Does God need our help, love, and praise?
—Orville Rutschwan, Hesston, Kansas
This question raises the underlying issue of whether or not God has needs. If so, in what sense?
The Bible commands us to be helpers as members of the body of Christ and to love and to praise God. Does God need our help, love, and praise because he is lonely, and we are an important piece of the puzzle for him to be fulfilled within himself?
No, according to the biblical view. Rather, God is perfect, complete, and entirely self-existent. This view assumes that there is no deficiency within God's inner being.
Paul addressed this issue on the Areopagus in Athens in his debate with philosophers who believed God needed the world. Disagreeing, Paul pointed out that God is the creator of the world and is "not served by human hands, as though he needed anything" (Acts 17:25). Paul believed that God has no inner unmet needs because he is the source of all things. To put it in the form of a mathematical equation, one can say that God minus the world equals God, but the world minus God equals zero.
Theologians who believe God's interaction with the world shapes his inner being hotly debate this traditional view. Trinitarian theology rejects their premise. As Kierkegaard once remarked with irony, it would be very embarrassing if, after having created the world, God should become dependent upon it.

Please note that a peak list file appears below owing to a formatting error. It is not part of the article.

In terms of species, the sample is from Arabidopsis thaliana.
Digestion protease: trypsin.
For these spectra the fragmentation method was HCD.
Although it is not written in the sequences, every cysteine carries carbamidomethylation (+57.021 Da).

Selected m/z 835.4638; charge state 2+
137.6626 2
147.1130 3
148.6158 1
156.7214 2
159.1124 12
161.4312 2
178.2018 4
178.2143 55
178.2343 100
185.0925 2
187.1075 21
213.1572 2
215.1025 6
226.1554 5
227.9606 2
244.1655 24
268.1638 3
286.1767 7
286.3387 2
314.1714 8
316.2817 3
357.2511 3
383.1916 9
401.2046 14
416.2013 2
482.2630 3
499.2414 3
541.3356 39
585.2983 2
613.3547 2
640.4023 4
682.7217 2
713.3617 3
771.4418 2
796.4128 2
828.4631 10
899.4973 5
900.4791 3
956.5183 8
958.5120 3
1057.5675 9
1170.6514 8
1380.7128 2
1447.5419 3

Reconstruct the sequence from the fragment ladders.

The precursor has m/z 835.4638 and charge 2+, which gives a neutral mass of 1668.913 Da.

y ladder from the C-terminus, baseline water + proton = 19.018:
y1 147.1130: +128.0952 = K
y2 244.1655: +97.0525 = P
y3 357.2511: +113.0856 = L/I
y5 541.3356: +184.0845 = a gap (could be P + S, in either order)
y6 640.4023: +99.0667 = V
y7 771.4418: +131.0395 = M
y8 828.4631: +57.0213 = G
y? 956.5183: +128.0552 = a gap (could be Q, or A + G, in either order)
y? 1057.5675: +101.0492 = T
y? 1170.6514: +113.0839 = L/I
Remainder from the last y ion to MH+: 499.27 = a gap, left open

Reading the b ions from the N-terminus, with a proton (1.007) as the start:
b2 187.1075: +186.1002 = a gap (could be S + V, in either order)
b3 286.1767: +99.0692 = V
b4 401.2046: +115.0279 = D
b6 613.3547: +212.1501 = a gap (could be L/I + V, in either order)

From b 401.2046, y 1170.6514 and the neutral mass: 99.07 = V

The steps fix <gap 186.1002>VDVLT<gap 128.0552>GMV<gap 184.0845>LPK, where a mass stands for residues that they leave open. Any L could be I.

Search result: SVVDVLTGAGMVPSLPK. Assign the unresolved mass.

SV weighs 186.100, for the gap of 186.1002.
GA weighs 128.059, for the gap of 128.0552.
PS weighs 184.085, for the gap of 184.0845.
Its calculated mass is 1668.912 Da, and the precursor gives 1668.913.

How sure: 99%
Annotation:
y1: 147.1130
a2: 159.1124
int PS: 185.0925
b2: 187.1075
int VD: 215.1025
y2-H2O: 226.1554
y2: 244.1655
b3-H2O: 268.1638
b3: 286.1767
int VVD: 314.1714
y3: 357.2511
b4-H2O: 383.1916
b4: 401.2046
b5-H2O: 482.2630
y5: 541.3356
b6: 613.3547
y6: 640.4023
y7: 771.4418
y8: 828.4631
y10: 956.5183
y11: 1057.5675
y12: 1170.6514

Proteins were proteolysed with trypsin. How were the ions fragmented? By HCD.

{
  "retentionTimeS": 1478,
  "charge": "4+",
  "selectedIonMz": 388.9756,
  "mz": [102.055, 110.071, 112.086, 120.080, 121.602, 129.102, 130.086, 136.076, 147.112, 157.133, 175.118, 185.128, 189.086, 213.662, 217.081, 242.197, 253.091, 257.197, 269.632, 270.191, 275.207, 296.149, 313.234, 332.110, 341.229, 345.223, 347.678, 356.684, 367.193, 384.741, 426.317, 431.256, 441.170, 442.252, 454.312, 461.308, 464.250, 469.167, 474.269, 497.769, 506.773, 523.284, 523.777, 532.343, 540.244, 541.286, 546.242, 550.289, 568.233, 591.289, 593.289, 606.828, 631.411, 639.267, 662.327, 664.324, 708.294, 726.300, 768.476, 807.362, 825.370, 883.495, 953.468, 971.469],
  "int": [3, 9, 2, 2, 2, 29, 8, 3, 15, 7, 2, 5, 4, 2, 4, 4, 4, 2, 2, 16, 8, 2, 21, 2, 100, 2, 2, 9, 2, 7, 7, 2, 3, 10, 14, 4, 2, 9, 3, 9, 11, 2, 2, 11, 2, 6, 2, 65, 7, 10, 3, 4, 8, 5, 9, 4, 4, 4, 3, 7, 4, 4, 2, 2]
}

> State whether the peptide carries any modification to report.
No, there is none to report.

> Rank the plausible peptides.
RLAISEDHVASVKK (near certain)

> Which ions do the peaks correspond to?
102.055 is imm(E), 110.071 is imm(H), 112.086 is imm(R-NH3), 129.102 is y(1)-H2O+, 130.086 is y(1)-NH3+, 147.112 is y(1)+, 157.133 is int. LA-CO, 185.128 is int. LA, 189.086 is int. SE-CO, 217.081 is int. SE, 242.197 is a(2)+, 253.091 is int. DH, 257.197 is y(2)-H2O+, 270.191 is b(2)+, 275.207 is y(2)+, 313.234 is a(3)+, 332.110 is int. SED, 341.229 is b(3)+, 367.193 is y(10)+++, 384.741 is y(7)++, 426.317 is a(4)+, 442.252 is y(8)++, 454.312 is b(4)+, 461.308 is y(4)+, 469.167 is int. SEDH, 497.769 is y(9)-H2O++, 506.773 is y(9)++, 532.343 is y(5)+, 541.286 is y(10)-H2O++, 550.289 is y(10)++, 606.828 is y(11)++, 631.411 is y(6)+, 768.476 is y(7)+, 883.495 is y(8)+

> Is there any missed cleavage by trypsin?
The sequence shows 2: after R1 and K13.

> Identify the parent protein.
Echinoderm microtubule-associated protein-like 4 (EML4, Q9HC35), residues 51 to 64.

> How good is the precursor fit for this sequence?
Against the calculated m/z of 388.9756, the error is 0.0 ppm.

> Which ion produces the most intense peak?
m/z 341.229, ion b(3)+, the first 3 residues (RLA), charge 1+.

A corollary has to do with divine grace. Grace means God extends unmerited favor to us, but if he created the world because of an unmet need, grace would no longer be grace because what God does for us would be in part selfishly motivated by a deficiency within himself.
Why then did God create the world if he did not need it? Did he create out of a sense of sheer power? The biblical answer is that God was motivated by love and not by inner need (John 3:16 1 John 4:8). It is the nature of love to give and to share, and creation reflects the superabundance and overflowing nature of God as love.
Redemption through the incarnation of God in Jesus is also a testimony to the nature of God as love. As the writer to the Hebrews put it, Jesus is able "to help in the time of need" because he himself was tempted in all points as we are (Heb. 3:15-16). Not only does God suffer with us and infinitely "feel" our pain, God also takes delight in our successes and rejoices in our happiness.
One word of caution about saying that God suffers. This should not be confused with the ancient heresy of Patripassianism, which taught that the Father suffered on the cross. Jesus as the Son of God suffered on the cross, but it is entirely appropriate to say that God suffered the loss of the Son, and it is appropriate to say that God grieves when things go wrong for us. God identifying with our feelings is an important truth that encourages believers.